I am proud and at the same time grateful to have had the good fortune of being Ambassador of Italy at this particular time. But I also feel a great sense of responsibility. The innovative model of cultural cooperation that we have been testing during the Year of Culture is only a beginning. It warrants being developed and enriched, which is the commitment of the Ministry of Foreign Affairs and the entire Italian diplomatic network. The synergistic approach that we implemented has helped us generate resources and projects. It was a team effort of different public and private actors all working toward a common goal: showcasing the image of Italy.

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The Dying Gaul from Rome's Capitoline Museum on exhibit at the National Gallery of Art

2013-12-20-66.jpg Ambassador Claudio Bisogniero and spouse Laura Denise with Arena Stage Director Molly Smith at the exhibition 60 Years of Made in Italy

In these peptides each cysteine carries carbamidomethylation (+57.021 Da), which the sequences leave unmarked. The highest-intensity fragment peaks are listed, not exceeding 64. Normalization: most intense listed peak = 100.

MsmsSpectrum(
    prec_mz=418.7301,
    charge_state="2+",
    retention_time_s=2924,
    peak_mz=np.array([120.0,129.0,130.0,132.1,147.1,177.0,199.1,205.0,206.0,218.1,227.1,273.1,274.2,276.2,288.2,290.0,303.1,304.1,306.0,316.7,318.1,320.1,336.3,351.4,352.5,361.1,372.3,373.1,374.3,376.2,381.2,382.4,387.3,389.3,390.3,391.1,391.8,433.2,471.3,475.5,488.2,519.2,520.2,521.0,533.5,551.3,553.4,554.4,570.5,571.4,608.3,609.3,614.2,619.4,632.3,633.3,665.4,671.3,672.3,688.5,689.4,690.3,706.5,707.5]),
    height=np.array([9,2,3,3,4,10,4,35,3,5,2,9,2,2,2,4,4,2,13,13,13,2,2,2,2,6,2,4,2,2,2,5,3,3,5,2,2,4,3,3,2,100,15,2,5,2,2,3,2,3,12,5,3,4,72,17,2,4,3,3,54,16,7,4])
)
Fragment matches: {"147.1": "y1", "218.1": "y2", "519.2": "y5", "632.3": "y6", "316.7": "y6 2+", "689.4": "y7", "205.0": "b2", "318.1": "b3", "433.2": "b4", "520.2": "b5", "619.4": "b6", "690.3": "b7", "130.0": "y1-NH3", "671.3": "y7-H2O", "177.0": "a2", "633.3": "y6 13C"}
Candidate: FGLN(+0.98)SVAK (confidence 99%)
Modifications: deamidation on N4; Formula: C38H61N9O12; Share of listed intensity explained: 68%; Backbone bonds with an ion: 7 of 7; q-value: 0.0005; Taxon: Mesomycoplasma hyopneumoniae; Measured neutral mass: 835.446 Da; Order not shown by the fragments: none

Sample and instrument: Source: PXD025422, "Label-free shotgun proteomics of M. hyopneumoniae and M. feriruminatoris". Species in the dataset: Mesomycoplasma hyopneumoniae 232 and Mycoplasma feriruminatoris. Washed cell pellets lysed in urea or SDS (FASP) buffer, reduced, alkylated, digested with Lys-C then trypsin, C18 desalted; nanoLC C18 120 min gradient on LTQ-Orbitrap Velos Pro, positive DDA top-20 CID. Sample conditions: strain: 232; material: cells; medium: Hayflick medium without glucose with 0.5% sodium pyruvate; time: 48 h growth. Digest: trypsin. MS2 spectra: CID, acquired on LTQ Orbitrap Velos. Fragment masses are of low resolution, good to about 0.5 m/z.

The financial sponsorships received from our businesses not only made it possible to avoid overburdening public funds, but also to view cultural cooperation from a prism that is more up to date. It is a model process in some ways reminiscent of the art of patronage that gave life to our Renaissance. In this respect, during 2013, the increase in Made in Italy consumption in the United States has been nothing short of positive; the numbers are very telling: +4.23 percent in the first ten months of the year (well above the EU average), with encouraging peaks in those areas that most closely match the concept of Italian style and innovation that we have been promoting. Fashion, food, furniture, machinery, aerospace. The Italian brand has come to represent something of a lifestyle philosophy, and its power rests on its inimitability. Our productions today, in any field, from the arts to consumer goods, have the unmistakable flavor of centuries of knowledge and matchless expertise.